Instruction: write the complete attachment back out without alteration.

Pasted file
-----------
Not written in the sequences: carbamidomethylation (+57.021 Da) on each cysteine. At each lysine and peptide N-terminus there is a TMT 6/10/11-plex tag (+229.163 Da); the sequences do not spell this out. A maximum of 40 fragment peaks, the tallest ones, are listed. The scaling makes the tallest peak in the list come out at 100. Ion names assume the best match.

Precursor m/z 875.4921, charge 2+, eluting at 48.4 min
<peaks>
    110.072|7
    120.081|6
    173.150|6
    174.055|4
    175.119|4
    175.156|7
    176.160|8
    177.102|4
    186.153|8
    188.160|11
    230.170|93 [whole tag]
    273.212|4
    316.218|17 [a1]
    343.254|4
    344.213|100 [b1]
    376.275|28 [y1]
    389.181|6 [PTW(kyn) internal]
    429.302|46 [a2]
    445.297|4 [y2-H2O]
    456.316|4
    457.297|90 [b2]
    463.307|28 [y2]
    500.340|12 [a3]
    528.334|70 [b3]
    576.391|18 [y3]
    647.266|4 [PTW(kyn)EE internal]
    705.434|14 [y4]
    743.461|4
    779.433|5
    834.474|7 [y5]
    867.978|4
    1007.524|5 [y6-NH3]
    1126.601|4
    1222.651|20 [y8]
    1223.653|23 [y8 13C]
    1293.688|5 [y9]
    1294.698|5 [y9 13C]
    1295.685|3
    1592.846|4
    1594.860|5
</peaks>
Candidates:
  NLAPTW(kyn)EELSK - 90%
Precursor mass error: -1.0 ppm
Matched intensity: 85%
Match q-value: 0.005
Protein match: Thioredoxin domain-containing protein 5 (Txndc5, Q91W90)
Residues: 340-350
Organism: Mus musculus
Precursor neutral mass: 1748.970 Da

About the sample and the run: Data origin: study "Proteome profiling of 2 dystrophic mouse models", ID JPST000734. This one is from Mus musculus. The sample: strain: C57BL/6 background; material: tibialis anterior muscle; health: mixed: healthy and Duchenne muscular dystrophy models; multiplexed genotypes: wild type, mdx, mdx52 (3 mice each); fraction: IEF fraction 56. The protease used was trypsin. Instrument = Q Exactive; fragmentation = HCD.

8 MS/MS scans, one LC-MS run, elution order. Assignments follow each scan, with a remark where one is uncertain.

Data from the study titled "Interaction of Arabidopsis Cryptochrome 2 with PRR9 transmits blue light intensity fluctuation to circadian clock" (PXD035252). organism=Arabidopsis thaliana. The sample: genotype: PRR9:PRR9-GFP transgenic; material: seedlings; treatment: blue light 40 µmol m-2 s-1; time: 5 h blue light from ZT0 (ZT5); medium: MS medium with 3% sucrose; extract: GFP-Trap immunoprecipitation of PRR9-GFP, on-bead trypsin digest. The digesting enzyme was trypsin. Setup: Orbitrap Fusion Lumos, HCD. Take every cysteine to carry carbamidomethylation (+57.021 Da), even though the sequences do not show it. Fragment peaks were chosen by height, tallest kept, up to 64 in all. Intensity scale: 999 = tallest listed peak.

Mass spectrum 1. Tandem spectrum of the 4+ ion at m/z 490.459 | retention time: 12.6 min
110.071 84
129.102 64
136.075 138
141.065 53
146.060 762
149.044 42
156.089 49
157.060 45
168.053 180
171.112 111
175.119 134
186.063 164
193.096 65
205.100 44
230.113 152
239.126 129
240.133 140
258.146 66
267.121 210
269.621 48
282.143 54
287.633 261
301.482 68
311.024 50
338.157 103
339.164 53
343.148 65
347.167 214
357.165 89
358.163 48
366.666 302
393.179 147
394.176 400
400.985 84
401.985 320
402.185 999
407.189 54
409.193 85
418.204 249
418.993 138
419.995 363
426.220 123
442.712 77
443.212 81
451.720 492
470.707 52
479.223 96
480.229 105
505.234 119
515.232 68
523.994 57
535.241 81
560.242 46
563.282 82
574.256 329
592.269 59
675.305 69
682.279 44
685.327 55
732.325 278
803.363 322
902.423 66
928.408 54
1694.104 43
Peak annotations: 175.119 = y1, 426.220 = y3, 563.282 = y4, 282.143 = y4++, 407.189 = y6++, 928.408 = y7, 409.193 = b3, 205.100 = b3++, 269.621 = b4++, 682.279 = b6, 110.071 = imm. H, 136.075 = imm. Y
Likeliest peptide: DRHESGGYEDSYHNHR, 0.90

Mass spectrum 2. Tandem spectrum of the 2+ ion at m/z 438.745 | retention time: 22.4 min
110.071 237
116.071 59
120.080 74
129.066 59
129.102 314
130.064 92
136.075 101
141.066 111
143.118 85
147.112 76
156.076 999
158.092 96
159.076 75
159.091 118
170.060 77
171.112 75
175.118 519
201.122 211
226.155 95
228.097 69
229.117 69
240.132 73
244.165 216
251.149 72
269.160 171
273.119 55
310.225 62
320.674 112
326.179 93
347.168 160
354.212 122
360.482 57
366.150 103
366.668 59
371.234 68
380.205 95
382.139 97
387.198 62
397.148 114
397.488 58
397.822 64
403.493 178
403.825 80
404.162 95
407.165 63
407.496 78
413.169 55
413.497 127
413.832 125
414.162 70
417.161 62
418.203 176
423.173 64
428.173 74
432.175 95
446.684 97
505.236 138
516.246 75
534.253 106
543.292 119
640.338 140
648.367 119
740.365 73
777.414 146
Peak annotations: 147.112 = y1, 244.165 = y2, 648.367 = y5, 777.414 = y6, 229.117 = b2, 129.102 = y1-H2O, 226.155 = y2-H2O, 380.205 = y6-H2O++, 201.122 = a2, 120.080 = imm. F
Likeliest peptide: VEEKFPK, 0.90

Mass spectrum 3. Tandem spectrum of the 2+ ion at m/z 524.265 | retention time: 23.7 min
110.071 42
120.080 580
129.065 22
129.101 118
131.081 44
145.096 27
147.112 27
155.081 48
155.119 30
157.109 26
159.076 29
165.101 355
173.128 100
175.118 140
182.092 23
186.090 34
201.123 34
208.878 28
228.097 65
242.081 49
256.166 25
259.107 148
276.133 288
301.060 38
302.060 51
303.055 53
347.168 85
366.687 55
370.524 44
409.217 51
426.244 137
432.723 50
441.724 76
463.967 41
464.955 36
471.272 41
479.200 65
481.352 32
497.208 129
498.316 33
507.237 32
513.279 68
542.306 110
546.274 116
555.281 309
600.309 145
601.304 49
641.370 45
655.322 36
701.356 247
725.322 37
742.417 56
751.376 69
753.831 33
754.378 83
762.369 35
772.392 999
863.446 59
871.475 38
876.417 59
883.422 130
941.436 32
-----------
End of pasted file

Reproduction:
Not written in the sequences: carbamidomethylation (+57.021 Da) on each cysteine. At each lysine and peptide N-terminus there is a TMT 6/10/11-plex tag (+229.163 Da); the sequences do not spell this out. A maximum of 40 fragment peaks, the tallest ones, are listed. The scaling makes the tallest peak in the list come out at 100. Ion names assume the best match.

Precursor m/z 875.4921, charge 2+, eluting at 48.4 min
<peaks>
    110.072|7
    120.081|6
    173.150|6
    174.055|4
    175.119|4
    175.156|7
    176.160|8
    177.102|4
    186.153|8
    188.160|11
    230.170|93 [whole tag]
    273.212|4
    316.218|17 [a1]
    343.254|4
    344.213|100 [b1]
    376.275|28 [y1]
    389.181|6 [PTW(kyn) internal]
    429.302|46 [a2]
    445.297|4 [y2-H2O]
    456.316|4
    457.297|90 [b2]
    463.307|28 [y2]
    500.340|12 [a3]
    528.334|70 [b3]
    576.391|18 [y3]
    647.266|4 [PTW(kyn)EE internal]
    705.434|14 [y4]
    743.461|4
    779.433|5
    834.474|7 [y5]
    867.978|4
    1007.524|5 [y6-NH3]
    1126.601|4
    1222.651|20 [y8]
    1223.653|23 [y8 13C]
    1293.688|5 [y9]
    1294.698|5 [y9 13C]
    1295.685|3
    1592.846|4
    1594.860|5
</peaks>
Candidates:
  NLAPTW(kyn)EELSK - 90%
Precursor mass error: -1.0 ppm
Matched intensity: 85%
Match q-value: 0.005
Protein match: Thioredoxin domain-containing protein 5 (Txndc5, Q91W90)
Residues: 340-350
Organism: Mus musculus
Precursor neutral mass: 1748.970 Da

About the sample and the run: Data origin: study "Proteome profiling of 2 dystrophic mouse models", ID JPST000734. This one is from Mus musculus. The sample: strain: C57BL/6 background; material: tibialis anterior muscle; health: mixed: healthy and Duchenne muscular dystrophy models; multiplexed genotypes: wild type, mdx, mdx52 (3 mice each); fraction: IEF fraction 56. The protease used was trypsin. Instrument = Q Exactive; fragmentation = HCD.

8 MS/MS scans, one LC-MS run, elution order. Assignments follow each scan, with a remark where one is uncertain.

Data from the study titled "Interaction of Arabidopsis Cryptochrome 2 with PRR9 transmits blue light intensity fluctuation to circadian clock" (PXD035252). organism=Arabidopsis thaliana. The sample: genotype: PRR9:PRR9-GFP transgenic; material: seedlings; treatment: blue light 40 µmol m-2 s-1; time: 5 h blue light from ZT0 (ZT5); medium: MS medium with 3% sucrose; extract: GFP-Trap immunoprecipitation of PRR9-GFP, on-bead trypsin digest. The digesting enzyme was trypsin. Setup: Orbitrap Fusion Lumos, HCD. Take every cysteine to carry carbamidomethylation (+57.021 Da), even though the sequences do not show it. Fragment peaks were chosen by height, tallest kept, up to 64 in all. Intensity scale: 999 = tallest listed peak.

Mass spectrum 1. Tandem spectrum of the 4+ ion at m/z 490.459 | retention time: 12.6 min
110.071 84
129.102 64
136.075 138
141.065 53
146.060 762
149.044 42
156.089 49
157.060 45
168.053 180
171.112 111
175.119 134
186.063 164
193.096 65
205.100 44
230.113 152
239.126 129
240.133 140
258.146 66
267.121 210
269.621 48
282.143 54
287.633 261
301.482 68
311.024 50
338.157 103
339.164 53
343.148 65
347.167 214
357.165 89
358.163 48
366.666 302
393.179 147
394.176 400
400.985 84
401.985 320
402.185 999
407.189 54
409.193 85
418.204 249
418.993 138
419.995 363
426.220 123
442.712 77
443.212 81
451.720 492
470.707 52
479.223 96
480.229 105
505.234 119
515.232 68
523.994 57
535.241 81
560.242 46
563.282 82
574.256 329
592.269 59
675.305 69
682.279 44
685.327 55
732.325 278
803.363 322
902.423 66
928.408 54
1694.104 43
Peak annotations: 175.119 = y1, 426.220 = y3, 563.282 = y4, 282.143 = y4++, 407.189 = y6++, 928.408 = y7, 409.193 = b3, 205.100 = b3++, 269.621 = b4++, 682.279 = b6, 110.071 = imm. H, 136.075 = imm. Y
Likeliest peptide: DRHESGGYEDSYHNHR, 0.90

Mass spectrum 2. Tandem spectrum of the 2+ ion at m/z 438.745 | retention time: 22.4 min
110.071 237
116.071 59
120.080 74
129.066 59
129.102 314
130.064 92
136.075 101
141.066 111
143.118 85
147.112 76
156.076 999
158.092 96
159.076 75
159.091 118
170.060 77
171.112 75
175.118 519
201.122 211
226.155 95
228.097 69
229.117 69
240.132 73
244.165 216
251.149 72
269.160 171
273.119 55
310.225 62
320.674 112
326.179 93
347.168 160
354.212 122
360.482 57
366.150 103
366.668 59
371.234 68
380.205 95
382.139 97
387.198 62
397.148 114
397.488 58
397.822 64
403.493 178
403.825 80
404.162 95
407.165 63
407.496 78
413.169 55
413.497 127
413.832 125
414.162 70
417.161 62
418.203 176
423.173 64
428.173 74
432.175 95
446.684 97
505.236 138
516.246 75
534.253 106
543.292 119
640.338 140
648.367 119
740.365 73
777.414 146
Peak annotations: 147.112 = y1, 244.165 = y2, 648.367 = y5, 777.414 = y6, 229.117 = b2, 129.102 = y1-H2O, 226.155 = y2-H2O, 380.205 = y6-H2O++, 201.122 = a2, 120.080 = imm. F
Likeliest peptide: VEEKFPK, 0.90

Mass spectrum 3. Tandem spectrum of the 2+ ion at m/z 524.265 | retention time: 23.7 min
110.071 42
120.080 580
129.065 22
129.101 118
131.081 44
145.096 27
147.112 27
155.081 48
155.119 30
157.109 26
159.076 29
165.101 355
173.128 100
175.118 140
182.092 23
186.090 34
201.123 34
208.878 28
228.097 65
242.081 49
256.166 25
259.107 148
276.133 288
301.060 38
302.060 51
303.055 53
347.168 85
366.687 55
370.524 44
409.217 51
426.244 137
432.723 50
441.724 76
463.967 41
464.955 36
471.272 41
479.200 65
481.352 32
497.208 129
498.316 33
507.237 32
513.279 68
542.306 110
546.274 116
555.281 309
600.309 145
601.304 49
641.370 45
655.322 36
701.356 247
725.322 37
742.417 56
751.376 69
753.831 33
754.378 83
762.369 35
772.392 999
863.446 59
871.475 38
876.417 59
883.422 130
941.436 32